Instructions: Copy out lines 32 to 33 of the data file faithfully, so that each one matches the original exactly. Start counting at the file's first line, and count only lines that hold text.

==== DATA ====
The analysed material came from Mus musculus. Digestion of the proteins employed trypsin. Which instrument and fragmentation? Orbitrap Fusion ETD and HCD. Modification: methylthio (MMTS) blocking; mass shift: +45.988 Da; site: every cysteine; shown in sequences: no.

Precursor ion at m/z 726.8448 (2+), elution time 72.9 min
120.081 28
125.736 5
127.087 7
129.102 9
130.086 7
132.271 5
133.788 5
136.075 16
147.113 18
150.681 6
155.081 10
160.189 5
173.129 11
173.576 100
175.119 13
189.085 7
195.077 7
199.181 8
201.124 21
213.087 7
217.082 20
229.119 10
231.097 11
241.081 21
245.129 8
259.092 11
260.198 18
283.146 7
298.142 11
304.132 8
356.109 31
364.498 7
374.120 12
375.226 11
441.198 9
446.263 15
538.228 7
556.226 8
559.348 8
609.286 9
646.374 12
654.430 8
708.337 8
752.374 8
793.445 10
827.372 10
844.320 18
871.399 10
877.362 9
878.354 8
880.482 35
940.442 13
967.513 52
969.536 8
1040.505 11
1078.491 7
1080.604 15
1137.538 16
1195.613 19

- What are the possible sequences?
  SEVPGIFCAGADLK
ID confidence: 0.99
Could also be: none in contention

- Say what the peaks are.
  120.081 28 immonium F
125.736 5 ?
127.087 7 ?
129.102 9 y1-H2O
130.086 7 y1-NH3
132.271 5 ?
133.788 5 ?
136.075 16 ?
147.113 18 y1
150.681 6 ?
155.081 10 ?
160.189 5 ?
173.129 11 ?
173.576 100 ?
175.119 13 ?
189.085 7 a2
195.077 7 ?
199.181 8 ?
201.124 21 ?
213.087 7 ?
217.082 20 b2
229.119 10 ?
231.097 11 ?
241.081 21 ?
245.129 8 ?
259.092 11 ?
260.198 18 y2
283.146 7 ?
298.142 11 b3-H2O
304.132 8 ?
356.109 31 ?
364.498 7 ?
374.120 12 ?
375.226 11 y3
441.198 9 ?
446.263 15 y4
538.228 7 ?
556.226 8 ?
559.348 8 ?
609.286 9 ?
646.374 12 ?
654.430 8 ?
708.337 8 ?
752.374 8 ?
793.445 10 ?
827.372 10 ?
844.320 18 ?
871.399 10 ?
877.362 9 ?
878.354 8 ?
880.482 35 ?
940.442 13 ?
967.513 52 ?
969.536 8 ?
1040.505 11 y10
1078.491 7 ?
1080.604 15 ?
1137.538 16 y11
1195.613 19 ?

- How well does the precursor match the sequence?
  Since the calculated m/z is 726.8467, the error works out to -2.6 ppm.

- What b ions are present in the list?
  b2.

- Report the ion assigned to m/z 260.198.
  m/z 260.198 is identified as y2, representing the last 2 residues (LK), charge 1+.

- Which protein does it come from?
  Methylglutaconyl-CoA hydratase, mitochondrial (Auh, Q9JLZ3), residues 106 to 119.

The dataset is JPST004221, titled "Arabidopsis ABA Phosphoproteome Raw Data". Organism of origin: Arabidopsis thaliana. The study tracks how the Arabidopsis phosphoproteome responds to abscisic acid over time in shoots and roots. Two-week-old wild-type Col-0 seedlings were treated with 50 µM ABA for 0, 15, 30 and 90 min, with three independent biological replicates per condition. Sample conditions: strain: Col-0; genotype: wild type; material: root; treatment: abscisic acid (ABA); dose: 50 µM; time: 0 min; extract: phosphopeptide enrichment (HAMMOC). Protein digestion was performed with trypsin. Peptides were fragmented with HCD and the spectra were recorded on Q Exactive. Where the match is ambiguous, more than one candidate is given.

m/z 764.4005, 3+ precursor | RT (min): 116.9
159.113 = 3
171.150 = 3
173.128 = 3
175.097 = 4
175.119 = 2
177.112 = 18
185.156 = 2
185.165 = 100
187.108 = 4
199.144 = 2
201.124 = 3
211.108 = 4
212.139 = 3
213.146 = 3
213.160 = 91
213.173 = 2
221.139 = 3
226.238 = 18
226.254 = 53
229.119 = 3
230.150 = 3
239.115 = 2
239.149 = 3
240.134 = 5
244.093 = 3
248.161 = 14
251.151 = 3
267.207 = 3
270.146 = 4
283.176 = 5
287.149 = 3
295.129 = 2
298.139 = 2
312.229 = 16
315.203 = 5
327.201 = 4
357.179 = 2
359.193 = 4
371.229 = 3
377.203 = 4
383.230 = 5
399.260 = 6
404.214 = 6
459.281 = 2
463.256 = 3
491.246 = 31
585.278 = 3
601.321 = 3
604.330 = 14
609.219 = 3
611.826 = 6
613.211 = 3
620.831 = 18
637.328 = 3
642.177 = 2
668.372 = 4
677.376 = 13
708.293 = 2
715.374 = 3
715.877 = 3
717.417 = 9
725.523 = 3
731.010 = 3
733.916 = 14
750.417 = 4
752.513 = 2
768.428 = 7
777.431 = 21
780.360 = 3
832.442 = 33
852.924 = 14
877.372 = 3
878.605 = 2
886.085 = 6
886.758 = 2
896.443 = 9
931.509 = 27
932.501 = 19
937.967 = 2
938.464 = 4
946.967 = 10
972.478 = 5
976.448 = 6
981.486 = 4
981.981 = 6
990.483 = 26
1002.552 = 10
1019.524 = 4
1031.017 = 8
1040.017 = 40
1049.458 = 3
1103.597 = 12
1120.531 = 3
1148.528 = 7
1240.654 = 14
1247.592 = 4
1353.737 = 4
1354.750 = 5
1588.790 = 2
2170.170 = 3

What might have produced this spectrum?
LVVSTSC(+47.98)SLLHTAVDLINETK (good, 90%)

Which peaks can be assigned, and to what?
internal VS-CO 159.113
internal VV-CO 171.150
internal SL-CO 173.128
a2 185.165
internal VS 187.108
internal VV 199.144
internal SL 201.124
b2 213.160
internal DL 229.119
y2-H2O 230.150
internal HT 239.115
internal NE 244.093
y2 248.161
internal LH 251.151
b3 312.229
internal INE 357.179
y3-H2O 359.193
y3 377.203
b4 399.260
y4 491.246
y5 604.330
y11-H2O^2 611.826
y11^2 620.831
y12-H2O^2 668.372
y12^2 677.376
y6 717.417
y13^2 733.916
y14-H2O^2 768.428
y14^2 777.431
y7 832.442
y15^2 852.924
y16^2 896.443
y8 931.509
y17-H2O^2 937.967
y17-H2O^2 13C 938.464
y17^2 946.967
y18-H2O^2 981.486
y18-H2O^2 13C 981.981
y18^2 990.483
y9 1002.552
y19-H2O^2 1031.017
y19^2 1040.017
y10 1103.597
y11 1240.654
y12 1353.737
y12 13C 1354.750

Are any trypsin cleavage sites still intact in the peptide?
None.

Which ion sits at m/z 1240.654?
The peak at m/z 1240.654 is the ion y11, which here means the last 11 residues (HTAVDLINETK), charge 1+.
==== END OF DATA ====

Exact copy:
304.132 8
356.109 31